Maria was a girl with long mousy brown hair. She was a good girl, always doing what her mother told her. On this day, she was washing the clothes in a bucket with a washboard. She stopped when she saw a feather fall. Leaving the washboard in the bucket, she walked over to the feather.
Now present Wild’s introduction to Maria as she does the washing with Nico (refer to the text for the full description). Ask students to decide which description was more effective in building suspense and why. Have them think-pair-share before discussing as a class. Draw their attention to the use of figurative language and varied sentence length and explain that, overall, the second description built more intrigue because the author showed rather than told.
Explore the text for examples of literary features, and discuss the power they add to the text.
|Simile||The feather is as light as a thistledown.
It’s like a piece of the sky.
It’s like opening the curtains to let in the light.
A streak of blue and white, just like a long-ago summer day.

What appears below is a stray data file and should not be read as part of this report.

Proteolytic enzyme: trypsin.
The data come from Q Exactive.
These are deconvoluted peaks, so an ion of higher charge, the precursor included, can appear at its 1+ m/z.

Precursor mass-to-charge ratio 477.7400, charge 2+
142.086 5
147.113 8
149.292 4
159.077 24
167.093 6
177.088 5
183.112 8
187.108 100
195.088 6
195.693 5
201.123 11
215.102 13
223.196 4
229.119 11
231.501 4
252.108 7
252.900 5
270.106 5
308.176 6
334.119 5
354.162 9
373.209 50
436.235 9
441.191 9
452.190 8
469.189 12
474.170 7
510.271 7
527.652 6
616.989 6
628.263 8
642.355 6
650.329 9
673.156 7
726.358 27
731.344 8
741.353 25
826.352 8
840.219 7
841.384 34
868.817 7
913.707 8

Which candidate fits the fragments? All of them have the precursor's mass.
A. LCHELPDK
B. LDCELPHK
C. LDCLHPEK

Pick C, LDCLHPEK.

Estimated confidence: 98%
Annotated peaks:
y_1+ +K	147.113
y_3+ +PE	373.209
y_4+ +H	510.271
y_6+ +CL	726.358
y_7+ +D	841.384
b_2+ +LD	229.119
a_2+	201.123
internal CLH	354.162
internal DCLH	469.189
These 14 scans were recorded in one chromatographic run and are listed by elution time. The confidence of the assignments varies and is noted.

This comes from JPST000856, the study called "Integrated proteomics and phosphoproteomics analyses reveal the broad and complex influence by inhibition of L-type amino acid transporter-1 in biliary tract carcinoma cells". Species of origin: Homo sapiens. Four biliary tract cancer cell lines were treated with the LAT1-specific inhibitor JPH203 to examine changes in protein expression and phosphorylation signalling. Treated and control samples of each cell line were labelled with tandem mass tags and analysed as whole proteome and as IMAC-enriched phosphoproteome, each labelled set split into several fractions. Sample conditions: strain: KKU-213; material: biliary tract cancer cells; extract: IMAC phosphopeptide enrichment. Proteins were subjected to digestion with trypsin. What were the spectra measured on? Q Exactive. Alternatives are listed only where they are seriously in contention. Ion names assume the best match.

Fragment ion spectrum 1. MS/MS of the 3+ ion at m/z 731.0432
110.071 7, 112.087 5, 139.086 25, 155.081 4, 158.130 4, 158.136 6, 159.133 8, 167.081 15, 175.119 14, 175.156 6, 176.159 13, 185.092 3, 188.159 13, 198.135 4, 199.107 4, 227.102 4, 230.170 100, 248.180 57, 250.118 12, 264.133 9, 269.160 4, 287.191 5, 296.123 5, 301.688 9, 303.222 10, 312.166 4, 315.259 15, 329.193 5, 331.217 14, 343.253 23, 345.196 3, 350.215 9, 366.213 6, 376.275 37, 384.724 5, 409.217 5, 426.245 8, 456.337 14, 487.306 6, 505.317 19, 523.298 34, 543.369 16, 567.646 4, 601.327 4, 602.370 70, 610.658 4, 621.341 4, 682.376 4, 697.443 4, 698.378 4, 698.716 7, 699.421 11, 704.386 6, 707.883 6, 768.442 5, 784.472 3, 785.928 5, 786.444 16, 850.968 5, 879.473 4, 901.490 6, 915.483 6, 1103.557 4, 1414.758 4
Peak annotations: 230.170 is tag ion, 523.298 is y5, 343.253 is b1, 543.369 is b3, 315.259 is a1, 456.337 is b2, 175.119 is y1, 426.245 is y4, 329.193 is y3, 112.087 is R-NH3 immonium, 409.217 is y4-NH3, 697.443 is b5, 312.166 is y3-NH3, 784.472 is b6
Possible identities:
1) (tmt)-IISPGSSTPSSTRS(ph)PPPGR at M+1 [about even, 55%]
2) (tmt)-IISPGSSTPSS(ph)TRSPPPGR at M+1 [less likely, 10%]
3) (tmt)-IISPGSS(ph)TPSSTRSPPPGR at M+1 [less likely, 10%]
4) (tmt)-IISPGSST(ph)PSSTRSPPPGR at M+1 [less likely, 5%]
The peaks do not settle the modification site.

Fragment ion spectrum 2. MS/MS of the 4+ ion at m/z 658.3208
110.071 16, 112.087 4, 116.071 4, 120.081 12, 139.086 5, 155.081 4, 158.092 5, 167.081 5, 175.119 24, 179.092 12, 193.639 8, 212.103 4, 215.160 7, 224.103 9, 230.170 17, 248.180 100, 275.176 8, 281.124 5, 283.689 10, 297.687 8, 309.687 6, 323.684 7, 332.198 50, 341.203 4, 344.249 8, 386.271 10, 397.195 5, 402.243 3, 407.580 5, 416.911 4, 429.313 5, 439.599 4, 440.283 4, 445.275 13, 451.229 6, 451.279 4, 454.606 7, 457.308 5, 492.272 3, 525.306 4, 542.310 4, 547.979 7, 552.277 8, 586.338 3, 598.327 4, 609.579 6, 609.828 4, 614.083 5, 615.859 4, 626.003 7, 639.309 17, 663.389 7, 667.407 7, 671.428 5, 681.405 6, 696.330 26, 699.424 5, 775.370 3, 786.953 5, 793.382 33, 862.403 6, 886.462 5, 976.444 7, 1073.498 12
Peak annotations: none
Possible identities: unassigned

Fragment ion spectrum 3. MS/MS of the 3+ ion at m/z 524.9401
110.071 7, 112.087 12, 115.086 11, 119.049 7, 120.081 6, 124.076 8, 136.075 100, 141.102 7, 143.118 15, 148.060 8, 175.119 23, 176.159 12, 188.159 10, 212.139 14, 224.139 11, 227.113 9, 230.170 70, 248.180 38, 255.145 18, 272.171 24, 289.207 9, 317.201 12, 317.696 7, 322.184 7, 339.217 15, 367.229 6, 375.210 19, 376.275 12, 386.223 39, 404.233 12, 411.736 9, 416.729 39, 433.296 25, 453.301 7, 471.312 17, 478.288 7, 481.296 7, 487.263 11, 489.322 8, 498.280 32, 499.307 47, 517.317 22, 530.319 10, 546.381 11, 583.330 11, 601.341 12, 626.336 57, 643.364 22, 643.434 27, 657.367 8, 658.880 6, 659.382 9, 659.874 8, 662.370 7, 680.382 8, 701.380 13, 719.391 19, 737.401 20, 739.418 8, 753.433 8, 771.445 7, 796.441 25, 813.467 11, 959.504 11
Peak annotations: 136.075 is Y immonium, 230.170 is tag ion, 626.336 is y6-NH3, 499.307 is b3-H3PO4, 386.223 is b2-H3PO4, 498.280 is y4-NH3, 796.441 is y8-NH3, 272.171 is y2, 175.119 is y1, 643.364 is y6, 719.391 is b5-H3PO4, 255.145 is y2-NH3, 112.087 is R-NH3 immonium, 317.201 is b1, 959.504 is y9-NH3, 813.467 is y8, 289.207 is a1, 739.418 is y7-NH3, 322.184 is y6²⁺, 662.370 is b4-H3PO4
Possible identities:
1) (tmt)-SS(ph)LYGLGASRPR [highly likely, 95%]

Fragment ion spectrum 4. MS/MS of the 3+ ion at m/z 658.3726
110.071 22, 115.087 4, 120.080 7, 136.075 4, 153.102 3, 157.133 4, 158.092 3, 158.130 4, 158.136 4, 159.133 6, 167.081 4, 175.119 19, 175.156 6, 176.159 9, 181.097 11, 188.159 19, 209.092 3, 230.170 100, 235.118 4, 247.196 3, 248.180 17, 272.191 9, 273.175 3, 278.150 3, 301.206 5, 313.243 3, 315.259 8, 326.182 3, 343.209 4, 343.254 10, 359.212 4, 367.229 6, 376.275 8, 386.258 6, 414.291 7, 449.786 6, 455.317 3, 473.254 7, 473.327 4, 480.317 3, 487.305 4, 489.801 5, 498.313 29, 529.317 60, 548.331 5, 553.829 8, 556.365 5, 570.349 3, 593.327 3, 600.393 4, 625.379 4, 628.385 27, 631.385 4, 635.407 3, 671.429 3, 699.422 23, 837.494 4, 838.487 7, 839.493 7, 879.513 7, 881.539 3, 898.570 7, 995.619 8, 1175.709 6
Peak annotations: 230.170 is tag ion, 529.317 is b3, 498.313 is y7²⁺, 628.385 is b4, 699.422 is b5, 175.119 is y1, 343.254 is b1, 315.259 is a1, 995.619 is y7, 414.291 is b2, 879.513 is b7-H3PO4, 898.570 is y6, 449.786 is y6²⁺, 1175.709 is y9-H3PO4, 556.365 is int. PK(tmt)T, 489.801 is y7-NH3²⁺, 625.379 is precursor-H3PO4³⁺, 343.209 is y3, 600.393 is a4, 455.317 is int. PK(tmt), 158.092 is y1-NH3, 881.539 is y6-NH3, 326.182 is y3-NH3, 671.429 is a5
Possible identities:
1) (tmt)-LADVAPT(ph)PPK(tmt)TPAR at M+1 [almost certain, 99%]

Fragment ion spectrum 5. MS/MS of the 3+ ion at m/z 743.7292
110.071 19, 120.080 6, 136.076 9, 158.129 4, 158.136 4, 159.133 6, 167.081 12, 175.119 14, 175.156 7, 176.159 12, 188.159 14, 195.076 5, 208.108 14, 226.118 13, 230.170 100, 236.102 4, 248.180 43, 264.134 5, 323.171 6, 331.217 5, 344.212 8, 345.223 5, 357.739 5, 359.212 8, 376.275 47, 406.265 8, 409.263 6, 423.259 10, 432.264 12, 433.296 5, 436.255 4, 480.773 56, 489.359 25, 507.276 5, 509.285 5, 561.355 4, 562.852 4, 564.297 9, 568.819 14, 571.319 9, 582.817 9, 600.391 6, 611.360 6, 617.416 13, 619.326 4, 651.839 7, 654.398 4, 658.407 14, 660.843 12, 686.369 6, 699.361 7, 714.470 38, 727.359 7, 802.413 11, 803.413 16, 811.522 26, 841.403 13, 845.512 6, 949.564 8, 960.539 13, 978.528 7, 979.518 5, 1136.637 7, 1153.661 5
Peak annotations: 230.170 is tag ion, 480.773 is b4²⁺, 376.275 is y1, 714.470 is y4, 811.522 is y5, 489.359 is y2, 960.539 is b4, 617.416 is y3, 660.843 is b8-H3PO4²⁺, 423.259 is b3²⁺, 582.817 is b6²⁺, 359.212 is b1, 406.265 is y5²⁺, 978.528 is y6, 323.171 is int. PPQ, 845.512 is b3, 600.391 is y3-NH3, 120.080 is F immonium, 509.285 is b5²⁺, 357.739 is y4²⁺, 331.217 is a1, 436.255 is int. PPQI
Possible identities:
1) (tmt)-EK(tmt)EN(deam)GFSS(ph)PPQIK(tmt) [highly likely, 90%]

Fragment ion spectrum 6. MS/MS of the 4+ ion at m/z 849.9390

|Personification||A muddy stain creeps along the feather.
The feather stirs as if it has taken a breath, or it is trying to catch a breeze.
Perhaps when it is safe.
Maria and Nico snuggle against the feather, keeping each other warm.
|Alliteration||Dull and dingy.
To let in the light.
A brilliant blue.
|Assonance||Dozens of eager hands reach for it.
We must preserve this treasure.
|Prepositional phrases||Out of the years, through the woods, past the tumbledown church, along the road to the village.
Out of the village, along the road, through the woods, back to the years; through the woods, across the fields and up the scrubby hill to the clifftop above the sea.
|Symbolism||white/blue is ‘safe’ and brown is ‘unsafe’|
|Single word sentences||Flutters. Wobbles. Dips. Soars.|
|Repetition of phrases||We must … We should … We should …|
Returning to the jointly constructed introduction, invite students to contribute to a passage that shows further information about its setting. Encourage students to consider direct speech, varied sentence length and figurative language (e.g. simile, personification, alliteration, assonance, prepositional phrases, symbolism, single word sentences, repetition of phrases) as a way of creating suspense and adding rhythm and flow.
Following this activity, have students continue their own narrative, practising the ‘showing’ skills modelled during the joint construction. Remind them that their finished piece will be assessed for evidence of a symbol that adds layers of meaning; quality of description; and experimentation with narrative structure.
Rich assessment task
Ensure students are given sufficient time to complete, edit and publish their narrative. Assess the complete narratives for evidence of a symbol that adds layers of meaning; quality of description; and experimentation with narrative structure.